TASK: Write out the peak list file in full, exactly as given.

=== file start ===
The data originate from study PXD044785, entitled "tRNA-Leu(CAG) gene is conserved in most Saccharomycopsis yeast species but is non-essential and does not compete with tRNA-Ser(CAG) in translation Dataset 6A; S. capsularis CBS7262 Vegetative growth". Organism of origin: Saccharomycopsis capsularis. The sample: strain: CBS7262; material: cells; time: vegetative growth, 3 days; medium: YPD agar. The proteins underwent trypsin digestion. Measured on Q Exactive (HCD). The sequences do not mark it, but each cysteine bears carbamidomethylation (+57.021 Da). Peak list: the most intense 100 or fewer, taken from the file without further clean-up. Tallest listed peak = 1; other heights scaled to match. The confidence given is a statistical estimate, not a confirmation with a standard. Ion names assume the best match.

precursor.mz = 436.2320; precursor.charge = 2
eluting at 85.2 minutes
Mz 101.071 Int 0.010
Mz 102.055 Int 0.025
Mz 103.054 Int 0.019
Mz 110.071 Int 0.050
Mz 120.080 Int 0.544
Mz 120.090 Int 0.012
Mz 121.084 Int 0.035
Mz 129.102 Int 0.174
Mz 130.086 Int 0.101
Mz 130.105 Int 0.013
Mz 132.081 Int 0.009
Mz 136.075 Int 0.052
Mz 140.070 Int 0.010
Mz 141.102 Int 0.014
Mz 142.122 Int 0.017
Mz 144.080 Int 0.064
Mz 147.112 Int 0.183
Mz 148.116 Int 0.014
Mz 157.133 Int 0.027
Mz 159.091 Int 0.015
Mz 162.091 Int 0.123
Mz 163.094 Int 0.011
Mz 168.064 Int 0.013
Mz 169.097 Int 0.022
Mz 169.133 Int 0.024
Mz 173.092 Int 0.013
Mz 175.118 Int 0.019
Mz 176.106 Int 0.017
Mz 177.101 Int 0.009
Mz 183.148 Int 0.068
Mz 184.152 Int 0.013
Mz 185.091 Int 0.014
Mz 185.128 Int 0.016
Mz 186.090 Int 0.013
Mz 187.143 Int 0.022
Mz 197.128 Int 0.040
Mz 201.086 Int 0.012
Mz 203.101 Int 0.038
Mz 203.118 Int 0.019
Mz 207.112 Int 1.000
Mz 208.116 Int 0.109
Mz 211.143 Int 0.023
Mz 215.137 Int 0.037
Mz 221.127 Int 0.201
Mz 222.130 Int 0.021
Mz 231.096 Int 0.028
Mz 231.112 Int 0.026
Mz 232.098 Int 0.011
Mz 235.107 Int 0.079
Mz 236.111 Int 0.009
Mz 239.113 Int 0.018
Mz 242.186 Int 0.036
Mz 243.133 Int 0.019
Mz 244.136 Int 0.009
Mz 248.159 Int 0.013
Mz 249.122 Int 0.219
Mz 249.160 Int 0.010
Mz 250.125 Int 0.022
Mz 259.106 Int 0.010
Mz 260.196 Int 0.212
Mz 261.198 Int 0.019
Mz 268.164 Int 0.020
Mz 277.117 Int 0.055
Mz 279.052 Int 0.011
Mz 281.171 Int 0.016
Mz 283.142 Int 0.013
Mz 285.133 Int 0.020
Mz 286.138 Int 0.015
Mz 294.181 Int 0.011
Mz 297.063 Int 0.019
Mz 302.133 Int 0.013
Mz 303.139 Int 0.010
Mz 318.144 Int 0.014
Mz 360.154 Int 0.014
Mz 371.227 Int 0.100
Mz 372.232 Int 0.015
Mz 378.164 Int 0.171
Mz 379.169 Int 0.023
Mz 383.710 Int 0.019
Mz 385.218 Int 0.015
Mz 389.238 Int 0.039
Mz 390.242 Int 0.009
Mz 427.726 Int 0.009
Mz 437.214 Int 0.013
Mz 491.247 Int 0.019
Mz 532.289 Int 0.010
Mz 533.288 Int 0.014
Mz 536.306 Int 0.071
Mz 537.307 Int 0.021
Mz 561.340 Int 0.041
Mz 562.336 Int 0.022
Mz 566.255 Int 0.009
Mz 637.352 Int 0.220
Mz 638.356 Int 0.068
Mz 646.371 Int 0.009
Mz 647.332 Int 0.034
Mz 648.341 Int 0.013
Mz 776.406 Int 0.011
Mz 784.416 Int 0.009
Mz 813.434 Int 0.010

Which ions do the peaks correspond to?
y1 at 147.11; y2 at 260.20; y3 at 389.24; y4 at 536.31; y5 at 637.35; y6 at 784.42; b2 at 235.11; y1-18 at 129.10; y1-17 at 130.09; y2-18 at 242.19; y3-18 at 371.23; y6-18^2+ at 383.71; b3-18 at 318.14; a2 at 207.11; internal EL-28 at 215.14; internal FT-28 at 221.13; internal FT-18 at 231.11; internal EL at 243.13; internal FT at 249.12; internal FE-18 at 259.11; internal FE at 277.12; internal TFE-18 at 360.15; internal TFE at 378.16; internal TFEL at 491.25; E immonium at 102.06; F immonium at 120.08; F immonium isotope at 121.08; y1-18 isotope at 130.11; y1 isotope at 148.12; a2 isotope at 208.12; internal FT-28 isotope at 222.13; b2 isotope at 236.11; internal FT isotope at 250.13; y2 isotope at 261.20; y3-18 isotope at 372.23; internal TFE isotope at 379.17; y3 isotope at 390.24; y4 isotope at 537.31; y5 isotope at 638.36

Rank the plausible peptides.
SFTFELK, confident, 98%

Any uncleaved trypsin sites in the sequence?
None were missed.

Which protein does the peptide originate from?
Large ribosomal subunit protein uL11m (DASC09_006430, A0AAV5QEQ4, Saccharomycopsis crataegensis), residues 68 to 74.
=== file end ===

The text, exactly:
The data originate from study PXD044785, entitled "tRNA-Leu(CAG) gene is conserved in most Saccharomycopsis yeast species but is non-essential and does not compete with tRNA-Ser(CAG) in translation Dataset 6A; S. capsularis CBS7262 Vegetative growth". Organism of origin: Saccharomycopsis capsularis. The sample: strain: CBS7262; material: cells; time: vegetative growth, 3 days; medium: YPD agar. The proteins underwent trypsin digestion. Measured on Q Exactive (HCD). The sequences do not mark it, but each cysteine bears carbamidomethylation (+57.021 Da). Peak list: the most intense 100 or fewer, taken from the file without further clean-up. Tallest listed peak = 1; other heights scaled to match. The confidence given is a statistical estimate, not a confirmation with a standard. Ion names assume the best match.

precursor.mz = 436.2320; precursor.charge = 2
eluting at 85.2 minutes
Mz 101.071 Int 0.010
Mz 102.055 Int 0.025
Mz 103.054 Int 0.019
Mz 110.071 Int 0.050
Mz 120.080 Int 0.544
Mz 120.090 Int 0.012
Mz 121.084 Int 0.035
Mz 129.102 Int 0.174
Mz 130.086 Int 0.101
Mz 130.105 Int 0.013
Mz 132.081 Int 0.009
Mz 136.075 Int 0.052
Mz 140.070 Int 0.010
Mz 141.102 Int 0.014
Mz 142.122 Int 0.017
Mz 144.080 Int 0.064
Mz 147.112 Int 0.183
Mz 148.116 Int 0.014
Mz 157.133 Int 0.027
Mz 159.091 Int 0.015
Mz 162.091 Int 0.123
Mz 163.094 Int 0.011
Mz 168.064 Int 0.013
Mz 169.097 Int 0.022
Mz 169.133 Int 0.024
Mz 173.092 Int 0.013
Mz 175.118 Int 0.019
Mz 176.106 Int 0.017
Mz 177.101 Int 0.009
Mz 183.148 Int 0.068
Mz 184.152 Int 0.013
Mz 185.091 Int 0.014
Mz 185.128 Int 0.016
Mz 186.090 Int 0.013
Mz 187.143 Int 0.022
Mz 197.128 Int 0.040
Mz 201.086 Int 0.012
Mz 203.101 Int 0.038
Mz 203.118 Int 0.019
Mz 207.112 Int 1.000
Mz 208.116 Int 0.109
Mz 211.143 Int 0.023
Mz 215.137 Int 0.037
Mz 221.127 Int 0.201
Mz 222.130 Int 0.021
Mz 231.096 Int 0.028
Mz 231.112 Int 0.026
Mz 232.098 Int 0.011
Mz 235.107 Int 0.079
Mz 236.111 Int 0.009
Mz 239.113 Int 0.018
Mz 242.186 Int 0.036
Mz 243.133 Int 0.019
Mz 244.136 Int 0.009
Mz 248.159 Int 0.013
Mz 249.122 Int 0.219
Mz 249.160 Int 0.010
Mz 250.125 Int 0.022
Mz 259.106 Int 0.010
Mz 260.196 Int 0.212
Mz 261.198 Int 0.019
Mz 268.164 Int 0.020
Mz 277.117 Int 0.055
Mz 279.052 Int 0.011
Mz 281.171 Int 0.016
Mz 283.142 Int 0.013
Mz 285.133 Int 0.020
Mz 286.138 Int 0.015
Mz 294.181 Int 0.011
Mz 297.063 Int 0.019
Mz 302.133 Int 0.013
Mz 303.139 Int 0.010
Mz 318.144 Int 0.014
Mz 360.154 Int 0.014
Mz 371.227 Int 0.100
Mz 372.232 Int 0.015
Mz 378.164 Int 0.171
Mz 379.169 Int 0.023
Mz 383.710 Int 0.019
Mz 385.218 Int 0.015
Mz 389.238 Int 0.039
Mz 390.242 Int 0.009
Mz 427.726 Int 0.009
Mz 437.214 Int 0.013
Mz 491.247 Int 0.019
Mz 532.289 Int 0.010
Mz 533.288 Int 0.014
Mz 536.306 Int 0.071
Mz 537.307 Int 0.021
Mz 561.340 Int 0.041
Mz 562.336 Int 0.022
Mz 566.255 Int 0.009
Mz 637.352 Int 0.220
Mz 638.356 Int 0.068
Mz 646.371 Int 0.009
Mz 647.332 Int 0.034
Mz 648.341 Int 0.013
Mz 776.406 Int 0.011
Mz 784.416 Int 0.009
Mz 813.434 Int 0.010

Which ions do the peaks correspond to?
y1 at 147.11; y2 at 260.20; y3 at 389.24; y4 at 536.31; y5 at 637.35; y6 at 784.42; b2 at 235.11; y1-18 at 129.10; y1-17 at 130.09; y2-18 at 242.19; y3-18 at 371.23; y6-18^2+ at 383.71; b3-18 at 318.14; a2 at 207.11; internal EL-28 at 215.14; internal FT-28 at 221.13; internal FT-18 at 231.11; internal EL at 243.13; internal FT at 249.12; internal FE-18 at 259.11; internal FE at 277.12; internal TFE-18 at 360.15; internal TFE at 378.16; internal TFEL at 491.25; E immonium at 102.06; F immonium at 120.08; F immonium isotope at 121.08; y1-18 isotope at 130.11; y1 isotope at 148.12; a2 isotope at 208.12; internal FT-28 isotope at 222.13; b2 isotope at 236.11; internal FT isotope at 250.13; y2 isotope at 261.20; y3-18 isotope at 372.23; internal TFE isotope at 379.17; y3 isotope at 390.24; y4 isotope at 537.31; y5 isotope at 638.36

Rank the plausible peptides.
SFTFELK, confident, 98%

Any uncleaved trypsin sites in the sequence?
None were missed.

Which protein does the peptide originate from?
Large ribosomal subunit protein uL11m (DASC09_006430, A0AAV5QEQ4, Saccharomycopsis crataegensis), residues 68 to 74.